Sunday, December 02, 2012

"Trust the German soldier" (France, 1940)

1. The first German propaganda poster, France (1940) 
[Cumbria County Archives & Local Studies Centre]
2. 'Occupied France' (1940) display
[Musée de l'Armée, Invalides (Paris VII)]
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In English
"Abandoned populations, trust the German soldier".
In French:
«POPULATIONS abandonnées, 
faites confiance 
AU SOLDAT ALLEMAND!» 
For additional information click on 'Comments' below.

2 Comments:

Blogger Cathie said...

Thanks for the great poster, Joseph. can only agree with what you wrote : by using the term 'abandoned' the Nazis wanted to focus on the uselessness of the French leaders, or so-called leaders, and therefore insist on the necessity of a collaboration with the German rulers. A notion that would happily and unfortunately be picked up by the so-called French leaders of the Vichy regime.

Sunday, 02 December, 2012  
Blogger ritsonvaljos said...

Additional information

The first German propaganda poster, Occupied France (1940):
"Abandoned populations, trust the German soldier".
« POPULATIONS abandonnées, faites confiance AU SOLDAT ALLEMAND ! »

The wartime photograph of a German propaganda poster comes from the photographic collection of Mlle. Maud Olga Andrée Baudot de Rouville, whose WW2 'nom de guerre' was "Thérèse Martin". "Thérèse" was a French Red Cross worker in German Occupied France during both World Wars.

Additionally, in the Second World War "Thérèse" became an active 'lieutenant' in the resistance network. She was a member of the 'PAT' escape and evasion network which assisted escapees and Allied service personnel to escape from the Occupied Zone, return to the UK to rejoin their units and continue the struggle against the Nazi Occupiers.

It is believed the photograph dates from late 1940 or 1941 in the Lille area of northern France. Another act of resistance was taking photographs and getting these over to the Allies in London, often by the escape lines. This photograph may be an extra copy of one sent over to London during the war. According to the Musée de l'Armée, Paris, this German propaganda poster was the first in a series distributed by the Nazi Occupiers. They were designed to persuade the French population they had nothing to fear from the German soldier now that the fighting was over.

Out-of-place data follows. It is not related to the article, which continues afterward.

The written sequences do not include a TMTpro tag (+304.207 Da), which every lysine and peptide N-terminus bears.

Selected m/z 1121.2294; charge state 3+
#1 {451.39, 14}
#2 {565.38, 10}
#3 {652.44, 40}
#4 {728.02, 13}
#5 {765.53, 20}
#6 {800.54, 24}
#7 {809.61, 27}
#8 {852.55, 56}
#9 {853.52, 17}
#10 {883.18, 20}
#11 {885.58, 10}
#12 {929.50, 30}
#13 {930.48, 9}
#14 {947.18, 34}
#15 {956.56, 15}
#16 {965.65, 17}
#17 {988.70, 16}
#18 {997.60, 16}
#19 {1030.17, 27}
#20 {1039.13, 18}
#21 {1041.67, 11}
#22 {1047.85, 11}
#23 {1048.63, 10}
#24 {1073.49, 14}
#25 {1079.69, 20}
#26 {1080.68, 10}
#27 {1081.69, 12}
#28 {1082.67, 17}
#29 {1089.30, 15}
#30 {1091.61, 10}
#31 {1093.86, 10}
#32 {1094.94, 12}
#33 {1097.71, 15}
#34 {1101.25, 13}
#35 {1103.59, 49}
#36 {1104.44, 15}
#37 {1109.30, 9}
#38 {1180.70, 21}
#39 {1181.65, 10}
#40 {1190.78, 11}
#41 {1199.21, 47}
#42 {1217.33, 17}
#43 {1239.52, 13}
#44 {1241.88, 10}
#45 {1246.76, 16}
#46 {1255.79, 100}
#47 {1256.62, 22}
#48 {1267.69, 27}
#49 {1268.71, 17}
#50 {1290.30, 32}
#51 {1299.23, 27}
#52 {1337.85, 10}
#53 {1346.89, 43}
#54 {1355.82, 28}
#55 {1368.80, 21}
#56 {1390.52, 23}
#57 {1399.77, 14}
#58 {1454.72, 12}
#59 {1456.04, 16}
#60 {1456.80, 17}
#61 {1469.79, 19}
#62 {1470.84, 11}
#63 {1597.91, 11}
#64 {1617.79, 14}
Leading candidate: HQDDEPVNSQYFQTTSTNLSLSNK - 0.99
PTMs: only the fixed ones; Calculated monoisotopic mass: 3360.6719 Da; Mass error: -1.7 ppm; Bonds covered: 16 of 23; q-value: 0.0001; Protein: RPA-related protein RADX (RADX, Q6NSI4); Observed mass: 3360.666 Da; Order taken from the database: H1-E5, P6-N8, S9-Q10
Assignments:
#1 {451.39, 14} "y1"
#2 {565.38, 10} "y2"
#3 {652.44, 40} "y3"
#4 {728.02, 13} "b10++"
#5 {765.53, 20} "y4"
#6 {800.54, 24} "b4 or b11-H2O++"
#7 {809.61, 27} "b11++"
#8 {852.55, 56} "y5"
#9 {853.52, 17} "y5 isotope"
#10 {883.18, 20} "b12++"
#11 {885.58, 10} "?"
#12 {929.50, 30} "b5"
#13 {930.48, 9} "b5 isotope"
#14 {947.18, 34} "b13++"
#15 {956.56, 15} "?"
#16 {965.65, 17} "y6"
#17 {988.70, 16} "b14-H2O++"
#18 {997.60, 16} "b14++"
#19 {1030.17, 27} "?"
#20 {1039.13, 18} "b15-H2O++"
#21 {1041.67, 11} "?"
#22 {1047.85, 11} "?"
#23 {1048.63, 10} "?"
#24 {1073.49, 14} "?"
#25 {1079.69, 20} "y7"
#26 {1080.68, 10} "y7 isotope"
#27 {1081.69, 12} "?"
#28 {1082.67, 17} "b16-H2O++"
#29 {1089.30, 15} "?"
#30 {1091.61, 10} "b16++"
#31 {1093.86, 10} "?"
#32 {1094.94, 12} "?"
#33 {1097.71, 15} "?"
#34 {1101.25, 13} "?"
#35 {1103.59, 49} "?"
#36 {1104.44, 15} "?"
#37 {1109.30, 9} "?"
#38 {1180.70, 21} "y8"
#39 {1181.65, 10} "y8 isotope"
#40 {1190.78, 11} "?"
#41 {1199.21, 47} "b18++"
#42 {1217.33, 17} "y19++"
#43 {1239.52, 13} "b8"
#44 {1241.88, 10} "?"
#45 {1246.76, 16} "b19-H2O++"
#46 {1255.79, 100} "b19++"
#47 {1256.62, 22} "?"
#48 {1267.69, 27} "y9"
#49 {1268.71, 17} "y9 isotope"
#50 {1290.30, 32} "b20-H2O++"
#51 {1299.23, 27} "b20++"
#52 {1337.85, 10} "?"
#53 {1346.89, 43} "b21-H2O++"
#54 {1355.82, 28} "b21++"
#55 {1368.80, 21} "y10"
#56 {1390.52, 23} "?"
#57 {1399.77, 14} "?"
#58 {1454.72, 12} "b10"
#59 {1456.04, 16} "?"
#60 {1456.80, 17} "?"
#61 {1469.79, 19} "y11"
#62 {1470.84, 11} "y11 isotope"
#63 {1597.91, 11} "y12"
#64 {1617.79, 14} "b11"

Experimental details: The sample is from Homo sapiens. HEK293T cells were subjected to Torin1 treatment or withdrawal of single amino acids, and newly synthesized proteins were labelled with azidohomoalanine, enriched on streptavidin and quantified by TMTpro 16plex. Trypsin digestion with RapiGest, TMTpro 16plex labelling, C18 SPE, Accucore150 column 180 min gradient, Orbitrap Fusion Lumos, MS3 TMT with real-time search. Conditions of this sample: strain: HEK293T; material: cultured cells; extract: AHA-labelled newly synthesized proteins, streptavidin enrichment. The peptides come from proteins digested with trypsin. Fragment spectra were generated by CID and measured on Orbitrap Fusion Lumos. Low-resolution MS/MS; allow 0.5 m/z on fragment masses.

On the contrary, the poster attempts to portray the idealised image of the 'clean cut' German soldier - tall, blond, handsome and smiling. This blond Aryan Adonis carries in his arms a young French boy wearing the French black beret. Further, the young French boy is eating what appears to be a buttered slice of bread. It implies this has been provided by the caring German soldier. There are two other figures on the poster - young French girls timidly looking upwards with eager anticipation at the sight of a buttered slice of bread.

Looking at the image, the impression conveyed is that the young girls are reassured by the strength and protection of the caring German soldier. Overall, it implies that the young children of France, and indeed the whole of France, who have been abandoned, betrayed and left famishing by their former leaders have now found a new protector and bread winner in their midst. Who is this new protector of 1940? It is the German soldier.

The slogan printed in large red and black lettering attempts to reinforce the image:

"Abandoned POPULATIONS - trust THE GERMAN SOLDIER!"

In the original French this is:

« POPULATIONS abandonnées, faites confiance AU SOLDAT ALLEMAND ! »

The large format poster (123 cm x 87 cm) was designed by the Viennese born illustrator Theo Matejko (1893-1946). His signature can be seen on the image, just below the German soldier's helmet.

Although not necessarily representative of all French civilians in Occupied France, even from the earliest days of the Occupation there were those who knew that the reality was far from the image portrayed by the poster. For those such as "Thérèse" who were active in the resistance from the earliest days of the Occupation, there would be many long, hard days and nights before they were liberated.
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Acknowledgements

Cumbria County Archives & Local History Centre
(Whitehaven Records Office)
Scotch Street, WHITEHAVEN, Cumbria.

Musée de l'Armée,
Hôtel national des Invalides
129 rue de Grenelle,
PARIS 7e, France.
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Sunday, 02 December, 2012  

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